1. ## sorting algorithm logic

Hi all.

I wrote this algorithm, which seems to work fine, I but would like to know how it could be improved? I know that (size -1) iterations is required to do one pass(inner loop), and added an outer loop with the same number of iterations for no good reason. No logic to this line of thinking at all.

So I am now thinking that there are excess iterations with this algorithm(once again, not based on logic, just a hunch), meaning that the sorting will completed way before the outer loop has finished. Based on logic, how do I determine exactly what the number of iterations is required for the outer loop to do the job efficiently?

Code:
```#include <stdio.h>

int * sort(int array[], int size);
void display(int array[], int size);

int main(void)
{
int array[10] = {4, 12, 8, 0, 32, 2000, 234, 786, 56, 3456};

sort(array, 10);
display(array, 10);

return 0;
}

int * sort(int array[], int size)
{
int ctr, ctr1, temp;

for(ctr = 0; ctr < size - 1; ctr++)
{
for(ctr1 = 0; ctr1 < size - 1; ctr1++)
{
if(array[ctr1] < array[ctr1 + 1])
{
continue;
}
else
{
temp = array[ctr1];
array[ctr1] = array[ctr1 + 1];
array[ctr1 + 1] = temp;
}
}
}
return array;
}

void display(int array[], int size)
{
int ctr;

for(ctr = 0; ctr < size; ctr++)
{
printf("%d \n", array[ctr]);
}
}```

2. Your sorting algorithm, is a Substitution sort, which is very similar to a Bubble sort. Yours is lacking (as you guessed), essential changes to improve it:

Code:
```    for(ctr = 0; ctr < size - 1; ctr++)
{
for(ctr1 = 0; ctr1 < size - 1; ctr1++)
{
if(array[ctr1] < array[ctr1 + 1])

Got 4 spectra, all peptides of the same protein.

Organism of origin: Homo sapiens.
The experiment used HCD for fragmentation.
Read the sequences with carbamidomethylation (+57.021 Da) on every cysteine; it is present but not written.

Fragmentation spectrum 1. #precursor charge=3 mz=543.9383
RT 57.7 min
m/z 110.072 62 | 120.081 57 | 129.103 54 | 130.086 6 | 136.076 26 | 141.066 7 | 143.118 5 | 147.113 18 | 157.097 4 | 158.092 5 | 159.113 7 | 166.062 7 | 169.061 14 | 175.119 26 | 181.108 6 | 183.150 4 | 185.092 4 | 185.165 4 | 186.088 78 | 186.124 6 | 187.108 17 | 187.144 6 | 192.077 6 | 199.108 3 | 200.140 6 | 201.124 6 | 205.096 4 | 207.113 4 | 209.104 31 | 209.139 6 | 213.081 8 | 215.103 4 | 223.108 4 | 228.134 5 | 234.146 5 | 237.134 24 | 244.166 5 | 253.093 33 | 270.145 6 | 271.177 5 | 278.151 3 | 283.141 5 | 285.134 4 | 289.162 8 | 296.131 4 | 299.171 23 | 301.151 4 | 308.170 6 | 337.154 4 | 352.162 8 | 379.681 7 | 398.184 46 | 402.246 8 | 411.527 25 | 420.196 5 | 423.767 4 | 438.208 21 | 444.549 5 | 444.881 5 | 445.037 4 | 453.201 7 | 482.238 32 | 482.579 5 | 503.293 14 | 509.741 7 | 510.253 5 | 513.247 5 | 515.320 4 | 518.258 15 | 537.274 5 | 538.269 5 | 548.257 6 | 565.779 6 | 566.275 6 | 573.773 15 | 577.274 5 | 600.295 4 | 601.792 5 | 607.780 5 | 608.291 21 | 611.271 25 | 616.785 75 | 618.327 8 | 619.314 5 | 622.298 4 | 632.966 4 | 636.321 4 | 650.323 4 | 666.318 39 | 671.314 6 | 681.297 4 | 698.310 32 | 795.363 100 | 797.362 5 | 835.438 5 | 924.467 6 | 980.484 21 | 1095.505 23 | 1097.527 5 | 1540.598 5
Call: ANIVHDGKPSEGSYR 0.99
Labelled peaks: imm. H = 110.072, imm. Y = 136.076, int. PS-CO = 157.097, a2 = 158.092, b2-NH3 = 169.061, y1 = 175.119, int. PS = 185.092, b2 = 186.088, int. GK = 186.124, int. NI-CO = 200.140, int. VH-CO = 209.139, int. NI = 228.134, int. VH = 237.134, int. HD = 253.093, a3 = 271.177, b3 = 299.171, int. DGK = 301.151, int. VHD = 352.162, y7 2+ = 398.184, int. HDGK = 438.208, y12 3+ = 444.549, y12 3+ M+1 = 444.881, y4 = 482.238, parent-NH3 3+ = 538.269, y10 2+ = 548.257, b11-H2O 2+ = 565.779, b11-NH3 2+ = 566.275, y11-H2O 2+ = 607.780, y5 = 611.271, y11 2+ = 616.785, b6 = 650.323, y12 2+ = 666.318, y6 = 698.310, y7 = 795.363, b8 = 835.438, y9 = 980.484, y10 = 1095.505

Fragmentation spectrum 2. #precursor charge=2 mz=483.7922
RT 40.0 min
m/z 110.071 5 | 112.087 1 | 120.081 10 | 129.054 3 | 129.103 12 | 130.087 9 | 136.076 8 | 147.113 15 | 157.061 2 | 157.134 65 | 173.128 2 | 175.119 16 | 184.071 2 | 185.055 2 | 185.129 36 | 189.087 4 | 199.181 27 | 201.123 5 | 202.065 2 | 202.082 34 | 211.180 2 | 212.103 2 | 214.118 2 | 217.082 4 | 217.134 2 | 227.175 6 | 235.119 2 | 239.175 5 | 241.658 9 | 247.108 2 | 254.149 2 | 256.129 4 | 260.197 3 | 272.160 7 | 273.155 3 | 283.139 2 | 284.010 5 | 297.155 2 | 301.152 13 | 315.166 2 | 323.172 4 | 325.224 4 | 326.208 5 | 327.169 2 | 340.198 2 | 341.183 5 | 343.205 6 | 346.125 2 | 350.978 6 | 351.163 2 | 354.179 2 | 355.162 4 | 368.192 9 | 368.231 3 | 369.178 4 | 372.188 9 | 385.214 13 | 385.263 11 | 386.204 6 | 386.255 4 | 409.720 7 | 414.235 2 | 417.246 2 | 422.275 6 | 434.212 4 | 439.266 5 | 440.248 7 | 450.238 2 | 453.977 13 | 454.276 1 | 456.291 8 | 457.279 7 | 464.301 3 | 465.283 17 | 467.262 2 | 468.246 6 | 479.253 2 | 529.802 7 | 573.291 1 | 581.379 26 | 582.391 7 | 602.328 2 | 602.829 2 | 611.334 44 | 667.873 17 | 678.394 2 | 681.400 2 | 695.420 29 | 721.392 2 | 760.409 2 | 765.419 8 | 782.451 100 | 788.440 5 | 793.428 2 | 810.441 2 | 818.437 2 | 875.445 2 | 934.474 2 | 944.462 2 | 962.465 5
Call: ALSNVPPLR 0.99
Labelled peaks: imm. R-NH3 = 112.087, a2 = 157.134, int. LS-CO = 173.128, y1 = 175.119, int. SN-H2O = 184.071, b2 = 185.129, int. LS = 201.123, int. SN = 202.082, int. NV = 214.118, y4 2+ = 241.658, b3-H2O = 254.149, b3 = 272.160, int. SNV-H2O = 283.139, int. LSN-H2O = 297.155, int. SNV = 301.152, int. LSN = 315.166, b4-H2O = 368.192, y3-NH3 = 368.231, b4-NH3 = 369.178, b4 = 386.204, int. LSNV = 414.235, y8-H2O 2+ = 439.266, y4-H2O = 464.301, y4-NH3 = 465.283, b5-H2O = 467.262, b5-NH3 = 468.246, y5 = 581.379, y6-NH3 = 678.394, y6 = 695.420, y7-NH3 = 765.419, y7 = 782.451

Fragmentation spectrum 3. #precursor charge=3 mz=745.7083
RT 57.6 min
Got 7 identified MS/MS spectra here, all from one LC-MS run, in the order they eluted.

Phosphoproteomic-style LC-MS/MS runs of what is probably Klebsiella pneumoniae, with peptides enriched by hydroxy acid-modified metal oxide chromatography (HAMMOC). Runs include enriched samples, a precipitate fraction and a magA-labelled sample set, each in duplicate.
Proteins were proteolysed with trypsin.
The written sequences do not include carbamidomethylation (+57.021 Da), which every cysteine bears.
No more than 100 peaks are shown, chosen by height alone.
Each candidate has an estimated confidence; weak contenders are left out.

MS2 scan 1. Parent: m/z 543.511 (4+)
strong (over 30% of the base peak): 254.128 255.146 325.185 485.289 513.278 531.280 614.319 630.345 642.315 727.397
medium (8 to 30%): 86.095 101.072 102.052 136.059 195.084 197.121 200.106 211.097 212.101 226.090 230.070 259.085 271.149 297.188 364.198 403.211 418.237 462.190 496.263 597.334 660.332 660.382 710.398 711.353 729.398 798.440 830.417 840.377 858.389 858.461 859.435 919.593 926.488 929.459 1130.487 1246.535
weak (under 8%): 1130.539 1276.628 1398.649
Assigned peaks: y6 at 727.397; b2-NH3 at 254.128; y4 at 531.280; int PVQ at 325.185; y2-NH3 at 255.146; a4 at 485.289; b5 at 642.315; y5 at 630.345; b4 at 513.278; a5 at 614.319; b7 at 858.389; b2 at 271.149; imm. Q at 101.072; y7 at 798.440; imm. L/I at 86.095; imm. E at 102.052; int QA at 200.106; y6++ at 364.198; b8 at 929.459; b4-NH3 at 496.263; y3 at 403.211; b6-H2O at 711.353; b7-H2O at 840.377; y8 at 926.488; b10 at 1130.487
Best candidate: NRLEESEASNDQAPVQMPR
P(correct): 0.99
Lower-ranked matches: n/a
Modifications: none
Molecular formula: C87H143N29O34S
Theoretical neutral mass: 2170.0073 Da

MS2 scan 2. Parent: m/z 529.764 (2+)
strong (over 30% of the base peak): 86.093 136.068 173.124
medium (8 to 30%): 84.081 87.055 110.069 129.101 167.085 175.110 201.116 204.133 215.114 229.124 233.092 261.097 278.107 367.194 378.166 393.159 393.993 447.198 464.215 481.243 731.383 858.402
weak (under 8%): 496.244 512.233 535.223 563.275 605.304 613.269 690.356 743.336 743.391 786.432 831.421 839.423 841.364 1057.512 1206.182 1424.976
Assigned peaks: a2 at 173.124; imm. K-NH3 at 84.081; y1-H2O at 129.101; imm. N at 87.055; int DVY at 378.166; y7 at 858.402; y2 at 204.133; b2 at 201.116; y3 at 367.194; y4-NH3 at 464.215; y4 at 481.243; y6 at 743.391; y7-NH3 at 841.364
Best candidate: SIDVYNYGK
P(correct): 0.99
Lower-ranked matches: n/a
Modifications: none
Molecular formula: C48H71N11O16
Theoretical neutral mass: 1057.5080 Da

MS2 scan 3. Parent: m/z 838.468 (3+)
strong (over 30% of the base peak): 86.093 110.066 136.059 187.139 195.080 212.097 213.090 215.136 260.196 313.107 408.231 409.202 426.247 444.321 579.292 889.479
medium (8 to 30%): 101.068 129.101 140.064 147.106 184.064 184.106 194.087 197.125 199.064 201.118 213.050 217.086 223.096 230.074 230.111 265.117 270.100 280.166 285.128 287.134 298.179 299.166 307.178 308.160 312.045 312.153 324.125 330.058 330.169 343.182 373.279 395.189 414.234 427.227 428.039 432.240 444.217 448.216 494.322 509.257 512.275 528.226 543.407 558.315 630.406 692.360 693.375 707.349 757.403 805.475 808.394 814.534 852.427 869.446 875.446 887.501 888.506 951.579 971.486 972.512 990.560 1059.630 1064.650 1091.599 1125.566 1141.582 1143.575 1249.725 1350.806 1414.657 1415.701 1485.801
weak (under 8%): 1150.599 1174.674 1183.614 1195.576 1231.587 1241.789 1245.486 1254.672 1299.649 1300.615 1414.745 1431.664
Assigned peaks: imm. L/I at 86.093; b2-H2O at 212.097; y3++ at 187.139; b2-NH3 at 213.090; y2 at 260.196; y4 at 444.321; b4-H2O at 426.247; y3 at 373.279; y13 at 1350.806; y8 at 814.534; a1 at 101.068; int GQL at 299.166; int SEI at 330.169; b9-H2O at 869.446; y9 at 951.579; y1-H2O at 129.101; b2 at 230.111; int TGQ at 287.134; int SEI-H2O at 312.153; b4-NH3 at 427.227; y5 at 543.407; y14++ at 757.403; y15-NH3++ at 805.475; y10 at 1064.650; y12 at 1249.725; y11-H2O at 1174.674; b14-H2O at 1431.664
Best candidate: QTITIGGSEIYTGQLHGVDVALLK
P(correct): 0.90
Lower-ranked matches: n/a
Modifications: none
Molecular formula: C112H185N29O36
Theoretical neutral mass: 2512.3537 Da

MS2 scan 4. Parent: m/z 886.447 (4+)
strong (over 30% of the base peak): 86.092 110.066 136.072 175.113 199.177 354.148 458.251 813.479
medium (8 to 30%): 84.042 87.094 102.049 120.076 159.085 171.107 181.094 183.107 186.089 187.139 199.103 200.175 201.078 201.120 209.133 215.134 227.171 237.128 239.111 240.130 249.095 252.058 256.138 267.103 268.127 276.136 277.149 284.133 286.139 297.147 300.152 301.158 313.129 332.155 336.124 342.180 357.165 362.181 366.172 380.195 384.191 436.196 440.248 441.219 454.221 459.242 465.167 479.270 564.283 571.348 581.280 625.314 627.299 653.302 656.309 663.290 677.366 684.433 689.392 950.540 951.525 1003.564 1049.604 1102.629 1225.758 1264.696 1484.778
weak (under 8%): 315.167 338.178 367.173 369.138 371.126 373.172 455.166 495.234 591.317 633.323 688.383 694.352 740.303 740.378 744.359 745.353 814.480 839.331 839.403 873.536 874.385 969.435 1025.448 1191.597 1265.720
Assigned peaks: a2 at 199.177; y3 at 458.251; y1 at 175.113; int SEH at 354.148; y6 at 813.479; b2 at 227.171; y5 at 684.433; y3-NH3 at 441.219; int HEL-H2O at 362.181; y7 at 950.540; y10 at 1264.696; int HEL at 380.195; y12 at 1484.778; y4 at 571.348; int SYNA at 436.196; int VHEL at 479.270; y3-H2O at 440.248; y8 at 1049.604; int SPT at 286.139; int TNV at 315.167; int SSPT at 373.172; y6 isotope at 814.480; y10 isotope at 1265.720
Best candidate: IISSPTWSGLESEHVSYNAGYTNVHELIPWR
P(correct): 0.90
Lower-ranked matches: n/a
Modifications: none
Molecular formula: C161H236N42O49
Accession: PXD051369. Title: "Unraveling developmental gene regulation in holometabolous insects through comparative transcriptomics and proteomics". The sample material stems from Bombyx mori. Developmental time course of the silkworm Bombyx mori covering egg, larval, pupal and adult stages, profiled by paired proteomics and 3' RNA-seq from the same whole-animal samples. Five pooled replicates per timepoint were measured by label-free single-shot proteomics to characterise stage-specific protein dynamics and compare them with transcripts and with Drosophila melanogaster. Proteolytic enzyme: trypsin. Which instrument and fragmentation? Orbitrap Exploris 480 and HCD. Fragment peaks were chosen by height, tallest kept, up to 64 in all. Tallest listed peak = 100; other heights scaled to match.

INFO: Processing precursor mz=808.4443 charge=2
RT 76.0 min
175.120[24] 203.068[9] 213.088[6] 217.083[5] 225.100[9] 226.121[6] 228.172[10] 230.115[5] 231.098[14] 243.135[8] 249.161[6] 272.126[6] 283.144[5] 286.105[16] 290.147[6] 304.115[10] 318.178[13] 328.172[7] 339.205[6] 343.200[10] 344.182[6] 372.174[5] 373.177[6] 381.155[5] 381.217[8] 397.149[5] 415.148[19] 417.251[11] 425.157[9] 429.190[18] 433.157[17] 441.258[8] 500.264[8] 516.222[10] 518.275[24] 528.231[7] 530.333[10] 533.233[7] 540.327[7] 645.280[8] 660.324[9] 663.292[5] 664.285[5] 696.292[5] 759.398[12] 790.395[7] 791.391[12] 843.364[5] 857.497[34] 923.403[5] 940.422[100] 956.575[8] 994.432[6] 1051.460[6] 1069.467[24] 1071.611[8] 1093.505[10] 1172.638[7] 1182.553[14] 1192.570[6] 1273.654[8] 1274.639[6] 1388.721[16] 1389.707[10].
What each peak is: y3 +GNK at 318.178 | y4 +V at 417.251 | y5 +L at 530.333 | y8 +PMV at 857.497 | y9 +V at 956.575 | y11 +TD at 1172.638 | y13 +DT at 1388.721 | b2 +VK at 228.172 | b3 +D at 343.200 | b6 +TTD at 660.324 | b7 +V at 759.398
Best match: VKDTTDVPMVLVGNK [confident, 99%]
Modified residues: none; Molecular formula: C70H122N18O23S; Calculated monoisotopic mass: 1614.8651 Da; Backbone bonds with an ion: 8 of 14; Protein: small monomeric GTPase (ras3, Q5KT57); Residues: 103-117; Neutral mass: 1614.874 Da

{
continue;
}
else
{
temp = array[ctr1];
array[ctr1] = array[ctr1 + 1];
array[ctr1 + 1] = temp;
}
}

//Substitution sort:
for(i=0;i<SIZE-1;i++) {       //note SIZE-1
for(j=i+1;j<SIZE;j++) {    //note the i+1 starting value
if(array[i] > array[j]) {
temp = array[i];
array[i] = array[j];
array[j] = temp;
}
}
}```
A Substitution sort has run-time performance very similar to a Bubble sort. I prefer the Substitution sort algorithm, because it's easy to code correctly from memory.

For a better sorter, look into Insertion sort, which is VERY fast sorting less than 100 items, AND even faster if the data to be sorted, is already partly sorted. It's also stable, and a great way to optimize a big item sorter, like Quicksort.

3. But it swaps adjacent items here. Looks exactly like bubble sort to me, although it has an off-by-one which causes a buffer overrun.

Two ways of reducing the work of bubblesort are:
To use an extra flag, or
To keep track of where the last swap occurred on each pass.

4. Yes, that is a Bubble sort. Sorry for the confusion, Cfanatic.